The mafia-style elimination of the entire state Congress leadership in Chhattisgarh in one clever sweep may have surprised many, but not the powers that be in Delhi -- despite the government celebrating a sharp decline in Maoist violence.
Home secretary RK Singh minced no words when he told state police chiefs leading anti-Maoist operations about eight weeks ago that although the forces appeared to have contained the Maoists, the police ended up with a higher body count in almost every shootout.
He cautioned that the security forces hadn't been able to really curb the guerrillas' capacity to strike back. And the Maoists proved him right by coming back with a bang at a time and place of their choice - at Dabhra in south Chhattisgarh's Jadgalpur district.
There are more than 1.2 lakh central and state policemen deployed to fight 10,000 guerrillas for nearly three years across the Red corridor. But an official associated with the anti-Maoist offensive said, "Maoists are avoiding a face-off unless they are confident of winning... They are engaging the forces on their terms, and turf."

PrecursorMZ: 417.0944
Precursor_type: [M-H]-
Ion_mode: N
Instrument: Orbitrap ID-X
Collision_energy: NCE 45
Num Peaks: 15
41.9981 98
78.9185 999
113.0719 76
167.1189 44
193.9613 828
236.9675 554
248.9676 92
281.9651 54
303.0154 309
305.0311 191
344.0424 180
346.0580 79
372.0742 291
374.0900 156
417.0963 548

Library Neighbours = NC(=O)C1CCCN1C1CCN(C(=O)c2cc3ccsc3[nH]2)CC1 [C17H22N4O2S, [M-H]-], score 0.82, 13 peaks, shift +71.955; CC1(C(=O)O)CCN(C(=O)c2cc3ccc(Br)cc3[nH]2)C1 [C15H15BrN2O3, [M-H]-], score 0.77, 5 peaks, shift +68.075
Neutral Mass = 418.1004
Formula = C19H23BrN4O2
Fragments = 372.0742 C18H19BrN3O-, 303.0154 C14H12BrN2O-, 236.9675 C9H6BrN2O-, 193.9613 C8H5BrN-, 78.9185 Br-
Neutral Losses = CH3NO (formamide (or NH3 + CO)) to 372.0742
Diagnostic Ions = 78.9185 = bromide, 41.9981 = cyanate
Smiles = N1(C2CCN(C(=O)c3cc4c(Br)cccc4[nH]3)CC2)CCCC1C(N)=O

Last evening, a landmine first brought the convoy of the state Congress leadership to a halt on the unsecured national highway, setting the stage for a typical -- but unexpected every time -- Maoist ambush, which left 24 dead and more than 30 injured.
Like always, as there was arguably no specific intelligence about the ambush, the security establishment didn't even bother to stick to the standard precautions taken when political leaders venture out in the Red territory. And Dabhra is right in the middle of Chhattisgarh's red country.
It is not clear whether the security establishment believed in the official line about its own success against the Maoists, or they were just far too optimistic. For, 2012 did witness the lowest Maoist violence in the past decade.
In Chhattisgarh too, 63 civilians were killed in 2012 against 124 the previous year.
This time, the rebels chose their target carefully. Politicians are soft targets and get them disproportionate publicity and helps strike the fear of god in lower-level political functionaries.
The Maoists, after all, had been itching to get back at the state ever since thousands of central and state security forces made forays into the Abujmaad jungles in Chhattisgarh.
Abujmaad and the Saranda forests and Koel-Sankh in Jharkhand had practically been off-limits for the state for decades.
The only result that could now be of help is the attack could bring the centrally-coordinated anti-Maoist operations back into political discourse.